NHMRC opened a Targeted Call for Research (TCR) into Wind Farms and Human Health on 24 March 2015 and closed for applications on 6 May 2015. In funding research under this TCR, NHMRC intends to stimulate the research required to build a robust body of evidence to establish whether there are direct adverse health effects from exposure to wind turbine emissions. The aim of this TCR is to support the development of an evidence-based understanding of the effect of wind farms on human health.
The funded research will contribute to a better understanding of the effects on human health from exposure to wind turbine emissions. The funding can assist in the development of policy and public health recommendations regarding wind turbine development and operations in Australia.
Outcomes of the Wind Farms TCR
The NHMRC Information Paper: Evidence on Wind Farms and Human Health, released February 2015, summarises the current body of evidence and states that “internationally, there is little research evidence regarding the health effects of wind farms. Over 4,000 papers were identified in the reviews and, of these papers, only 13 studies were found that considered possible relationships between wind farm emissions and health outcomes. Only one of these studies was conducted in Australia. Following the comprehensive assessment of the evidence obtained from the independent reviews and additional information provided by expert review and public consultation, the body of direct evidence was found to be small and of poor quality.” 1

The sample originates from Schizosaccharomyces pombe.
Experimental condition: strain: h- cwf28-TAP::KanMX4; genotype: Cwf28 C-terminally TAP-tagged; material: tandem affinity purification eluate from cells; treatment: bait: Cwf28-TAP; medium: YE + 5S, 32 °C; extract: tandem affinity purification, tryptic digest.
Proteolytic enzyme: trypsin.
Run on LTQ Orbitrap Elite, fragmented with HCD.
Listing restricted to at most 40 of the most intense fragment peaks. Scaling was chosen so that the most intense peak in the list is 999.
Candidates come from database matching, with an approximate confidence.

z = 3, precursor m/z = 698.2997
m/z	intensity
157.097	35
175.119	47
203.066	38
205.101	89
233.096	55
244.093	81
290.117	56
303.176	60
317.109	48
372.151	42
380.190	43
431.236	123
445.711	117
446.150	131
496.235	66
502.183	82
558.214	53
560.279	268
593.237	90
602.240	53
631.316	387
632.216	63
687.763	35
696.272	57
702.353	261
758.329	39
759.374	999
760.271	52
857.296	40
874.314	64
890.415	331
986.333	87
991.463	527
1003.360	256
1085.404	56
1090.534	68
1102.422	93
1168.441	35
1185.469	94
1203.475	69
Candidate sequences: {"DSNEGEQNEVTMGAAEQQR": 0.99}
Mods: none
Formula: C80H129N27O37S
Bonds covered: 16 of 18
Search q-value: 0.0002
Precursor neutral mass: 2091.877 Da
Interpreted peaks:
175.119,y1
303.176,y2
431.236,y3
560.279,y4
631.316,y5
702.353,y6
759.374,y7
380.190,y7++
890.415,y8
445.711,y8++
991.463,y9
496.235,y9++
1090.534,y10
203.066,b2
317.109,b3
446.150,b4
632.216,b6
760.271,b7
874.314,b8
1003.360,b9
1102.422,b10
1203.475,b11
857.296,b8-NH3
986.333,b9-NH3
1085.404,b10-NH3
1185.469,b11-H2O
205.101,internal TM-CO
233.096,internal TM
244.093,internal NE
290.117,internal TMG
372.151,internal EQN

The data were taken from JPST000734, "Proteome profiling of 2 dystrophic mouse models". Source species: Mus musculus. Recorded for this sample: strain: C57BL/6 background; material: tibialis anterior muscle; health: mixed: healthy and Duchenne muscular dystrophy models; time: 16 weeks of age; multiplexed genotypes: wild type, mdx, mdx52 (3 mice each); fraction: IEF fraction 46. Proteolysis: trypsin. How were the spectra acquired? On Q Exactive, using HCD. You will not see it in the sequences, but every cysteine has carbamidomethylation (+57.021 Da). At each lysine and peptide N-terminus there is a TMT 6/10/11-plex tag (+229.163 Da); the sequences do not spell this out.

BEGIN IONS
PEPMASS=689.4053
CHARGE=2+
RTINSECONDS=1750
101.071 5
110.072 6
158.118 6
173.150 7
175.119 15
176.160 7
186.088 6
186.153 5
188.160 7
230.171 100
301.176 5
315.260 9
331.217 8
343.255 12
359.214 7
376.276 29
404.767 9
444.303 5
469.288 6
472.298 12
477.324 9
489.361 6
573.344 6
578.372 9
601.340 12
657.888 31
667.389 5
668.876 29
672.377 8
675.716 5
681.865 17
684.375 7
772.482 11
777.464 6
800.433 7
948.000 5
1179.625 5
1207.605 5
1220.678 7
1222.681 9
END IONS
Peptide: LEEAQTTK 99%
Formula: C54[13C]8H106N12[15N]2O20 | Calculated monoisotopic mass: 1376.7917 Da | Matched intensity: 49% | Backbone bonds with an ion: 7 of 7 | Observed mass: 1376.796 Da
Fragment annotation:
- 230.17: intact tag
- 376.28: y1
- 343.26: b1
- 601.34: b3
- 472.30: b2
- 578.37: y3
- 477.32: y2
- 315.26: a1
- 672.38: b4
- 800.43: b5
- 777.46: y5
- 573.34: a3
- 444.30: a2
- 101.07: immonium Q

“Examining whether wind farm emissions may affect human health is complex, as both the character of the emissions and individual perceptions of them are highly variable. After careful consideration and deliberation, NHMRC concluded that there is currently no consistent evidence that wind farms cause adverse health effects in humans. This finding reflects the results and limitations of the direct evidence and also takes into account parallel evidence on the health effects of similar emissions from other sources.”2
“Given the poor quality of current evidence and the concern expressed by some members of the community, there is a need for high quality research into possible health effects of wind farms, particularly within 1,500 metres (m).” 3
“Further evidence is needed to explore the relationships between noise at varying distances from wind farms and effects such as annoyance, sleep and quality of life. Research is also required to investigate the broader social and environmental circumstances that may influence the reporting of health effects in people living near wind farms.” 4
“Gathering sufficient quality evidence in these areas may assist governments and planning authorities to make evidence-based decisions regarding wind farm policy, planning and development. Wider engagement and participation, including by the community, in the various stages of research would be beneficial in ensuring that research is appropriately targeted to the community’s areas of concern.” 5
1NHMRC Information Paper: Evidence on Wind Farms and Human Health, page 1